A Pennsylvania judge has blocked the state’s controversial Voter ID law from taking
effect come November, ruling five weeks before the general election that those who turn out to cast ballots need not show poll workers photo identification.
Commonwealth Court Judge Robert Simpson issued his ruling on Oct. 2, the deadline that had been given by the Pennsylvania Supreme Court, which had recently vacated Simpson’s previous ruling upholding the law, and sending it back down to the lower court for additional review.
In his 18-page opinion, Simpson said he was not convinced that the so-called “liberal access” requirement in the law – the idea of voters being able to easily obtain photo ID cards – was being met, especially this close to a federal election.
When the law first came before Simpson, he upheld its facial constitutionality, although the jurist conceded that some voters might be disenfranchised.
His initial decision was appealed to the state Supreme Court, which in mid September vacated Simpson’s prior ruling, and sent it back to the same judge for more review.
The Supreme Court, in its decision, instructed Simpson to issue a preliminary injunction if it was determined that people were having difficulty obtaining ID cards.
Attorneys for the plaintiffs – a handful of elderly, poor and minority voters who claimed disenfranchisement – had argued that people were encountering roadblocks in their attempts to obtain photo identification from Pennsylvania Department of Transportation facilities.
The Pennsylvania Department of State, which oversees elections, began issuing special Voter ID photo identification cards in order to unburden voters, but questions still loomed about disenfranchisement this close to an election.
In his Oct. 2 memorandum opinion, Simpson wrote that as of the most recent hearing on the matter, between 9,300 and 9,500 PennDOT IDs had been issued, and between 1,300 and 1,350 Department of State IDs had been issued, not enough to convince Simpson that the law could move forward by November.
“I expected more photo IDs to have been issued by this time,” Simpson wrote. “For this reason, I accept Petitioners’ argument that in the remaining five weeks before the general election, the gap between the photo IDs issued and the estimated need will not be closed.”
Simpson said he was obliged to issue a preliminary injunction enjoining the law from taking effect by November since he is not convinced that there will be no voter disenfranchisement.
While no doubt hailed by opponents of the law as a step in the right direction, Simpson’s ruling still does not strike down the legislation as unconstitutional, with the judge repeating his prior determination that voter disenfranchisement does not come when poll workers ask voters for ID.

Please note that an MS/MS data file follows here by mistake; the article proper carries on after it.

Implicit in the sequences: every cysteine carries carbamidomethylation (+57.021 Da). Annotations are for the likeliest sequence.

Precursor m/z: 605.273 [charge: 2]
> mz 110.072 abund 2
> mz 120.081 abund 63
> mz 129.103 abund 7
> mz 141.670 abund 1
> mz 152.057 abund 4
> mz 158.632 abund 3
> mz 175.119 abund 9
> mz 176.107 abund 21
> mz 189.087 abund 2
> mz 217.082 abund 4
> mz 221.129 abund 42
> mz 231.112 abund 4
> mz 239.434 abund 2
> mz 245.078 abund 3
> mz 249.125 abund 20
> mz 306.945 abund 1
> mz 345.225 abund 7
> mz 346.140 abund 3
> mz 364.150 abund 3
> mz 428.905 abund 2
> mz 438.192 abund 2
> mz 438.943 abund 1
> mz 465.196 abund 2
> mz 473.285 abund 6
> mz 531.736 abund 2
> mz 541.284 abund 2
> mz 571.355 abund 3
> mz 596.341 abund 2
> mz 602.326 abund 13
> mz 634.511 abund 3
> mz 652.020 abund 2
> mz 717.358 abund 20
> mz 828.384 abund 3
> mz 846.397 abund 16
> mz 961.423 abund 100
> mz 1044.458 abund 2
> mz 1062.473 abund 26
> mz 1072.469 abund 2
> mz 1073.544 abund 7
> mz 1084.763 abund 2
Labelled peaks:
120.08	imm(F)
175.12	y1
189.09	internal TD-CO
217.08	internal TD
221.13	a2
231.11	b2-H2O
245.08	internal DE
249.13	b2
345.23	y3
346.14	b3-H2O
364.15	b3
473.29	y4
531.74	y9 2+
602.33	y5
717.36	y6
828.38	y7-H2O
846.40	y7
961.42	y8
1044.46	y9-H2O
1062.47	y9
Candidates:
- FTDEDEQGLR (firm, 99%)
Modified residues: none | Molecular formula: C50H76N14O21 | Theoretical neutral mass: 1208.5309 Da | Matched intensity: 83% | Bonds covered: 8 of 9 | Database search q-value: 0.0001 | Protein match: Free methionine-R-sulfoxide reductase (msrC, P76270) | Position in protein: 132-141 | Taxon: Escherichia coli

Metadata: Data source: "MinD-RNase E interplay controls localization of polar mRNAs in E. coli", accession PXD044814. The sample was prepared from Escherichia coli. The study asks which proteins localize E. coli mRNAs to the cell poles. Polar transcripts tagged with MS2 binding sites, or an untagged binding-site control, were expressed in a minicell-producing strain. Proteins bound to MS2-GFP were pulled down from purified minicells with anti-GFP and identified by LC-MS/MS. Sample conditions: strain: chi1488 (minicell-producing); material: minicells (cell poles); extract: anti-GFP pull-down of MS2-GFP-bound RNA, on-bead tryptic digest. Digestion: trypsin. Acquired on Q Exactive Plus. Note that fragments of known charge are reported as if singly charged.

“First … I reject the premise upon which Petitioners’ argument is based,” Simpson wrote. “That is, I reject the underlying assertion that the offending activity is the request to produce photo ID; instead I conclude that the salient offending conduct is voter disenfranchisement.”
Therefore, Simpson ruled, poll workers can still ask voters for ID during the upcoming presidential election.
Voters, however, could turn down the request.
Simpson ruled that disenfranchisement actually is found in the part of the law that deals with provisional ballots.
The law had allowed voters without ID on Election Day to cast provisional ballots, and then produce photo identification at a later date.
But Simpson determined that disenfranchisement could occur if the person casting a provisional ballot could not obtain photo ID in time.
“It is this part of the process which must be enjoined to prevent disenfranchisement,” Simpson wrote. “Consistent with this expressed intent, and consistent with principles of severability, I will enjoin enforcement of those provisions of Act 18 which amend the provisional ballot procedures of the Election Code and cause disenfranchisement based on failure to present photo ID for in-person voting.
A future trial on the merits of the law could still occur.
It is likely that Simpson’s latest ruling would be appealed to the Supreme Court.
Simpson’s decision has gotten mixed reaction.
State Rep. Daryl Metcalfe, the Butler County Republican who was one of the architects of the Voter ID law, slammed the judge’s ruling as “judicial activism.”
“Although I am pleased that a full injunction was not granted and that Pennsylvania will at least have some voter photo identification requirement and new absentee ballot provisions in place this November, [Judge] Simpson’s final decision is out of bounds with the rule of law, constitutional checks and balances for the individual branches of state government, and most importantly, the will of the people,” Metcalfe said in a statement released by his office. “Rather than making a ruling based on the constitution and the law, this judicial activist decision is skewed in favor of the lazy who refuse to exercise the necessary work ethic to meet the commonsense requirements to obtain an acceptable photo ID.”
On the social networking site Twitter, the ACLU of Pennsylvania, which filed the initial lawsuit challenging the Voter ID law, signaled that Simpson’s ruling is a partial win.
“Back to State Supremes,” the civil rights organization tweeted. “New ruling means a new appeal. Judge Simpson asks Justices for guidance on some issues in his decision.”
The group also tweeted, “For those asking: We can go back after this election to argue for a permanent injunction against [the law].”
Simpson’s ruling Tuesday made national news.
It was the top story on CNN’s website for some time throughout the day.